I am lazy. Don’t take me wrong: I am very hard-working and productive. But I can find a million excuses why I can’t start working or why I will not succeed once I begin work. I guess it is doubt and not as much laziness. Regardless of the terminology, I have a problem. Admitting I have a problem set me in gear to find a solution.
I have not painted for a year. Granted – I needed a break. But now break was over. I needed to paint. Even half an hour of painting is more than none. The question remained: how do I commit to sessions that will keep me working and creating new material?
The answer was the Pomodoro Technique. Name “pomodoro” comes from Italian word for “tomato.” Curious already? So was I.
Pomodoro Technique is a time management method. Francesco Cirillo developed this method in 1980 and based it on the “tomato timer” – you know, the silly kitchen timer that looks like a tomato. The technique uses a timer to break down work into intervals of 25 minutes in length, separated by short breaks (usually 5 minutes). These intervals, also known as “pomodori”. The method is based on the premise that frequent breaks improve mental agility. Those of you who work in software design know this concept as incremental development.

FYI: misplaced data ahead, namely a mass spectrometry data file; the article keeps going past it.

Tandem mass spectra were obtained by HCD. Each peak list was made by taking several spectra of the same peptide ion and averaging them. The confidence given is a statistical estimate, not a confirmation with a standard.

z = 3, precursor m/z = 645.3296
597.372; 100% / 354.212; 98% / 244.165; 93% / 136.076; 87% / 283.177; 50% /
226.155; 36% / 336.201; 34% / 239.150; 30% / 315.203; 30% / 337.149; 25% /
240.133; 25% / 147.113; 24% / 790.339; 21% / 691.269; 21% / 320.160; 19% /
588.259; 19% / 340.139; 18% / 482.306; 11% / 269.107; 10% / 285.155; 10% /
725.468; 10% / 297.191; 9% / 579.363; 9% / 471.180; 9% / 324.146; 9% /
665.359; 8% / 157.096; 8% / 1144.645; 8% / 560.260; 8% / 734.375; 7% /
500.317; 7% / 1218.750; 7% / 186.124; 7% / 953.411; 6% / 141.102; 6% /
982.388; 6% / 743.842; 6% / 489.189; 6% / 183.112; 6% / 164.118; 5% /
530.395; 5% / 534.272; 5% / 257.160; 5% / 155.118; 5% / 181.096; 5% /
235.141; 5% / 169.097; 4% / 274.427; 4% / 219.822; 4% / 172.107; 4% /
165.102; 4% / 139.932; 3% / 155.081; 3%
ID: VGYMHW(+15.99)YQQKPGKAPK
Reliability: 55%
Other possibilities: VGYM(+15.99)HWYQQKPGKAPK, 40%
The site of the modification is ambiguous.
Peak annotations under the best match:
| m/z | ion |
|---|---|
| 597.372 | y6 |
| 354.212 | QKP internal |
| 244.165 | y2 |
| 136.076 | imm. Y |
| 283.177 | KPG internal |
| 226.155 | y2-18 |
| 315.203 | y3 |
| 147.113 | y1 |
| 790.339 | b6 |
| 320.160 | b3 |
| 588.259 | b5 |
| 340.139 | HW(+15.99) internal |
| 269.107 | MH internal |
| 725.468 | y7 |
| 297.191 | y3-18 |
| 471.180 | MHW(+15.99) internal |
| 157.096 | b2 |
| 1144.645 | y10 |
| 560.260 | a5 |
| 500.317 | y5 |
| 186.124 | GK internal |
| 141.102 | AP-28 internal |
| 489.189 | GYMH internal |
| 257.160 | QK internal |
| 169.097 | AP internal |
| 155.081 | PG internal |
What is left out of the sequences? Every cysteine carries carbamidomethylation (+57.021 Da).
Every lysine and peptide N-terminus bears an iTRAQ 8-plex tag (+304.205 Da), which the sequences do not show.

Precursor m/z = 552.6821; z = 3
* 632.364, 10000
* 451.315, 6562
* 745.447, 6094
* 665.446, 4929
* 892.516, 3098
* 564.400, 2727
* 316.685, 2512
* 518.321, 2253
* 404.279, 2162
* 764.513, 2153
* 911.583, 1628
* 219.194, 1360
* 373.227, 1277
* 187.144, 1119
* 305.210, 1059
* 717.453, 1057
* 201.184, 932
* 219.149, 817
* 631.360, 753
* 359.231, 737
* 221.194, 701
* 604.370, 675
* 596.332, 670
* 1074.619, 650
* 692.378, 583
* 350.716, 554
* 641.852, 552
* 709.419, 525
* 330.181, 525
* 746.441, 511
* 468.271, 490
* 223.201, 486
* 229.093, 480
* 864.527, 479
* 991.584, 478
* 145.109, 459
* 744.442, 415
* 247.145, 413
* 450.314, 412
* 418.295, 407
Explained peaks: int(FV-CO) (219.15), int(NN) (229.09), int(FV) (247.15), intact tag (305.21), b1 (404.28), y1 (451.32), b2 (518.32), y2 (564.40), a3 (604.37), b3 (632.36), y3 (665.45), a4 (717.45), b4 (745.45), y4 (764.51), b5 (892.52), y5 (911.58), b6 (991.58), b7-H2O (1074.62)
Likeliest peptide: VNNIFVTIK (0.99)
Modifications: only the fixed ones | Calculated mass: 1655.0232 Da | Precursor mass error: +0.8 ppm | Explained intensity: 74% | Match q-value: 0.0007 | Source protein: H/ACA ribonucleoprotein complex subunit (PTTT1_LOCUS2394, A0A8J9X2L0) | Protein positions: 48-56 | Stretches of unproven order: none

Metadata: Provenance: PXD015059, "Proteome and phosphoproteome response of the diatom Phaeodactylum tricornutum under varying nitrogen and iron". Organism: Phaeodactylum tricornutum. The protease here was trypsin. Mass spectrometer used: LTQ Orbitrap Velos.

And guess what – there is an app for that! Now armed with my Pomodoro Timer I feel unstoppable!
Added benefit of using this method? Now I know how many “pomodori” it takes to complete a piece. My patrons often asked me how long it takes to make what I am working on. Most of the time, I didn’t have an answer. Did it take me 10, 100 or 800 hours? Who knows: I didn’t clock in and out when I painted. But I was curious. Now I know. This is what I can do with 22 pomodori.